Hello Jamalmoghni,

There are many different forms which use have and have been, both as main verbs and as parts of other verbs (perfect forms, passive forms etc). Could you provide us with an example sentence to show what use of these forms you mean. Then we'll be sure we're giving you the right information.

 

Peter

The LearnEnglish Team

Hello English team, I am Raaz Gupta from India. My question is regarding the use of 'could have'. I have read somewhere that we use could have to tell about an incident in past which was possible but didn't happen. For example, He slipped on the banana, he could have hurt himself. Another one is- He could have missed the train, if hadn't reached on time. But what I see here is something different what I have read. Please shed some light on the use of 'could have'. Looking forward to your reply. Regards Raaz Gupta

Hello Raaz Gupta,

The modal verb 'could have' has many different uses. One of these is to express deductions about the past, and this is what is described on this page.

You can see other uses of 'could' (including 'could have') -- for example, to express possibility, as in your first example sentence -- explained on our 'can' and 'could' grammar page. I'd also recommend having a look at the Modals with 'have' page as well.

Please note that we don't generally comment on other grammars, but if you see something in the one you are familiar with that seems to differ from what you read here, you are welcome to ask us a specific question about it.

All the best,

Kirk

The LearnEnglish Team

Hi there, Thank you so much for your support. (((That’s the most uninspiring documentary I have ever watched.))) I'm finding it difficult to understand the form of this sentence? I want to explain it for my paper. Your help would be appreciated. Thank you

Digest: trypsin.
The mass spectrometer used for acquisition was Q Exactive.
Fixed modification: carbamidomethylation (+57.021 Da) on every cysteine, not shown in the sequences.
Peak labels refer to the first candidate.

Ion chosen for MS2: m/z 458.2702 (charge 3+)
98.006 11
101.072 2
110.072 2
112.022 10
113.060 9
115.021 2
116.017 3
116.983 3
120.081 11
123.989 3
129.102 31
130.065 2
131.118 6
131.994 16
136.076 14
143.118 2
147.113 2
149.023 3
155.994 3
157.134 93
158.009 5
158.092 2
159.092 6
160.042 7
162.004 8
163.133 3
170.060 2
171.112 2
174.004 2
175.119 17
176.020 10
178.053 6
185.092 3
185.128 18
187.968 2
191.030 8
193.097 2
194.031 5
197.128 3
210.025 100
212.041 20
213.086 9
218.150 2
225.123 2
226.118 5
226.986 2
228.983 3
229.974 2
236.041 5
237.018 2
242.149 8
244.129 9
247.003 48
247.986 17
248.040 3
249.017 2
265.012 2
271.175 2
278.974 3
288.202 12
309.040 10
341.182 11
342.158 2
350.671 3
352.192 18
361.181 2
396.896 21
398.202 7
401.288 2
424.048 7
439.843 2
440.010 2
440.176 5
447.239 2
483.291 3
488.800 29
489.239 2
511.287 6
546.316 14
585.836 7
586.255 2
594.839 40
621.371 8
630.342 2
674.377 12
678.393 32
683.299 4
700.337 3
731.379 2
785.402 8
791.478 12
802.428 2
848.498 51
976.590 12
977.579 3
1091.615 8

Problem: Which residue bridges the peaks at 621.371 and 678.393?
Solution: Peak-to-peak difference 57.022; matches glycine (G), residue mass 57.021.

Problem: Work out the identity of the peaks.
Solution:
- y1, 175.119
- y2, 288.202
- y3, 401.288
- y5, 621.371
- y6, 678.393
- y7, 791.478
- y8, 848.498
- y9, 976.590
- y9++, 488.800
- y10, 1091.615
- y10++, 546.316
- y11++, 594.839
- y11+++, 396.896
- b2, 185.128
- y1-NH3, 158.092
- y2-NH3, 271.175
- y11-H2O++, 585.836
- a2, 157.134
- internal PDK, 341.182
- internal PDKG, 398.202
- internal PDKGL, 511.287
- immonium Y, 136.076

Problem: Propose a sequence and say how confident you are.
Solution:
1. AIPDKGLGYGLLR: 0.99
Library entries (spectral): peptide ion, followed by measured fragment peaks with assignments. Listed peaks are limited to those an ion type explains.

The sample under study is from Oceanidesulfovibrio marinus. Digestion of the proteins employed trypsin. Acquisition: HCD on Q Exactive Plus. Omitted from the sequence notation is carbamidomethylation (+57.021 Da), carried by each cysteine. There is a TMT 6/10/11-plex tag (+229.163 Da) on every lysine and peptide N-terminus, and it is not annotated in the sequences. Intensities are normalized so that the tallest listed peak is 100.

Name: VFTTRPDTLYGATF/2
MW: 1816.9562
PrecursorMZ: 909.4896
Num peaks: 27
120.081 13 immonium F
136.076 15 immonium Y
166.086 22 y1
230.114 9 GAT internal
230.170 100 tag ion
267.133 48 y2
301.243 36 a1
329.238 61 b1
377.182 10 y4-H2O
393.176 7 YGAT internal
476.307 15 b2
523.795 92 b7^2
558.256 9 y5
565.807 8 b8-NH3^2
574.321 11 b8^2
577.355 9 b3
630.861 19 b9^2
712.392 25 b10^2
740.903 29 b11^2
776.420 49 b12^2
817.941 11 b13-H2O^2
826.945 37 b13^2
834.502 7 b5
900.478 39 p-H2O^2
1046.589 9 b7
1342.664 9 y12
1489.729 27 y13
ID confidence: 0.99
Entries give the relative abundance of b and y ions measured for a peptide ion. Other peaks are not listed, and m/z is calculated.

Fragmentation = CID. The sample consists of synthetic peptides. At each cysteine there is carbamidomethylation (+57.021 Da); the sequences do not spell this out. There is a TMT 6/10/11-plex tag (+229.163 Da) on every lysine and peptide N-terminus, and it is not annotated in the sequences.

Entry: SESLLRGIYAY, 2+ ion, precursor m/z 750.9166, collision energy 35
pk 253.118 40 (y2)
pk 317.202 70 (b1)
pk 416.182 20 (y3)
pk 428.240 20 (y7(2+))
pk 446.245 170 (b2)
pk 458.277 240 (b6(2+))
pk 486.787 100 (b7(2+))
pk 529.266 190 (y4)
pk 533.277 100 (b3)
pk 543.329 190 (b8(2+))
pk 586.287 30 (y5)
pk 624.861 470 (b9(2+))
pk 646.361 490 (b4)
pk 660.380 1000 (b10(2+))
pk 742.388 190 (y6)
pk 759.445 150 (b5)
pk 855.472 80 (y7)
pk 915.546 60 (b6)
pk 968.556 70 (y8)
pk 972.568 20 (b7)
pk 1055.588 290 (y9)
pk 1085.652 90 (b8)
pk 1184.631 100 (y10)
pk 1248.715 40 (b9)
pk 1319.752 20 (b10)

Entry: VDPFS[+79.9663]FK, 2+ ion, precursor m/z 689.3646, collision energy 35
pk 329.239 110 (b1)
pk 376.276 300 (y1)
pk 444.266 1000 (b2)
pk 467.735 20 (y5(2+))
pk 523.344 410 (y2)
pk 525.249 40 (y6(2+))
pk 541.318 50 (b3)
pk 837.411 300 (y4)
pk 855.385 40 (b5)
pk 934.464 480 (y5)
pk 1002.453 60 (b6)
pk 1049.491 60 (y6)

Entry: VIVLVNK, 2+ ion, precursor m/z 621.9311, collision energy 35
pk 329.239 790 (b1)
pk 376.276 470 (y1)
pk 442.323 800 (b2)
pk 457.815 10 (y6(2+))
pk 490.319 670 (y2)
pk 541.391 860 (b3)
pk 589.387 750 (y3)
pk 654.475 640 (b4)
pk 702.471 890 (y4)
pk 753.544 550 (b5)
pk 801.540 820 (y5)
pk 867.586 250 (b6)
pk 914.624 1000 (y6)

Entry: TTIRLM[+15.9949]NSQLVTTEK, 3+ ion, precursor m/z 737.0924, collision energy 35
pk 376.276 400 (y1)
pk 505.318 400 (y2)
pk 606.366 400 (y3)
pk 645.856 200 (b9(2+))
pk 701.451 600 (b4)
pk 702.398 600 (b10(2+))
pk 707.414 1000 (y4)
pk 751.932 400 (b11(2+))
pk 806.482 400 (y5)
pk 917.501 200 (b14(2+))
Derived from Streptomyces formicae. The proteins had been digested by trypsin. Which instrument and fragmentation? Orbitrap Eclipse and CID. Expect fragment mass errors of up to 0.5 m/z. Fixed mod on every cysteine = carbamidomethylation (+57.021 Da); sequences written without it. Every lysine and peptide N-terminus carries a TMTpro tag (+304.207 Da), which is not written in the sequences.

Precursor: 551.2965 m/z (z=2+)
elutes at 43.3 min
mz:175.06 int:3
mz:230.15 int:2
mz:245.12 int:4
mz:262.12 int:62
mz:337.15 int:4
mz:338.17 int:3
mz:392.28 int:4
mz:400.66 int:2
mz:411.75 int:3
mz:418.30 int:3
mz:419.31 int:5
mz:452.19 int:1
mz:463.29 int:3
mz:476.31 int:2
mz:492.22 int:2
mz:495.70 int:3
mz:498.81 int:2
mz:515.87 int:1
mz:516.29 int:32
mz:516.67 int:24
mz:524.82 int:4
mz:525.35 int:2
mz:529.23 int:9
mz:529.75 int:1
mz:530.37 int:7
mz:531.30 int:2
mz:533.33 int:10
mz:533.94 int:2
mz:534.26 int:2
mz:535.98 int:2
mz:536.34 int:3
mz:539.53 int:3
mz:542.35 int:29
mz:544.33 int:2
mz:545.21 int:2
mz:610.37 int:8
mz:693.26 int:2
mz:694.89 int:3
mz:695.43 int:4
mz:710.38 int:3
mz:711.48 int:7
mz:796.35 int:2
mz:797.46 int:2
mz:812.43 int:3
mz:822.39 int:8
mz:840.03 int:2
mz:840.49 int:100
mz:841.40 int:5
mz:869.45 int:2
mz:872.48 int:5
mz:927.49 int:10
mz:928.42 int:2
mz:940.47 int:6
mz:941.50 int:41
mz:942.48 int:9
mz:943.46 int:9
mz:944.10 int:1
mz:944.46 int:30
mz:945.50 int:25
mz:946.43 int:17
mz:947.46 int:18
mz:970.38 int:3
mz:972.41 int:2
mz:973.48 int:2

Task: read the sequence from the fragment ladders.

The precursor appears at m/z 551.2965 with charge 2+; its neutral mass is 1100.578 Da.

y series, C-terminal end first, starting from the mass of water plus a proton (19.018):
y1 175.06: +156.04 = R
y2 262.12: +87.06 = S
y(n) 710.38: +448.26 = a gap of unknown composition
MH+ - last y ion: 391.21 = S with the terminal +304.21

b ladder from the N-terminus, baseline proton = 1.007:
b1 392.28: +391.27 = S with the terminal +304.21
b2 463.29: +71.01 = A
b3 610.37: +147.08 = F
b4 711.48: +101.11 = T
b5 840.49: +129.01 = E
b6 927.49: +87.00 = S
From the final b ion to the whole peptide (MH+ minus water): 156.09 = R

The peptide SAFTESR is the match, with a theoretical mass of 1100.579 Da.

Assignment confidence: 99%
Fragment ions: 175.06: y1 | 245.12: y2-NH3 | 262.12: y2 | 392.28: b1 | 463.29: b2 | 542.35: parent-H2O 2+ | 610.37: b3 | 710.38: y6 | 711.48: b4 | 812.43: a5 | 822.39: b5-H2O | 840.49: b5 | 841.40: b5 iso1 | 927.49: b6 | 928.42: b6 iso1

Hello Eman_Alhindal,

This is a sentence with a superlative form ('the most uninspiring') and a reduced relative clause. If we add the relative pronoun back to the sentence, it is: '... documentary that I have ever watched'.

Does that help? Feel free to ask us a specific question if it's still unclear.

All the best,

Kirk

The LearnEnglish Team

Thank you. "You can't be hungry" How is it different from "You're not hungry" "I'm attending the event next Friday" How is it different from "I'm going to attend the event next Friday" Appreciate you feedback.

Hello Eman_Alhindal,

If I say 'You can't be hungry' to you, it means that I think it's not possible that you are hungry. Perhaps I've just seen you eat a lot of food, for example, and so now it's hard for me to believe that you are still hungry.

'You're not hungry' is less specific and so it could be used in many situations. For example, maybe I believe you're not hungry because I just saw you eat, or maybe I'm encouraging you not to eat when you appear tempted to have a piece of cake. The meaning here is much more dependent on the context than the first one.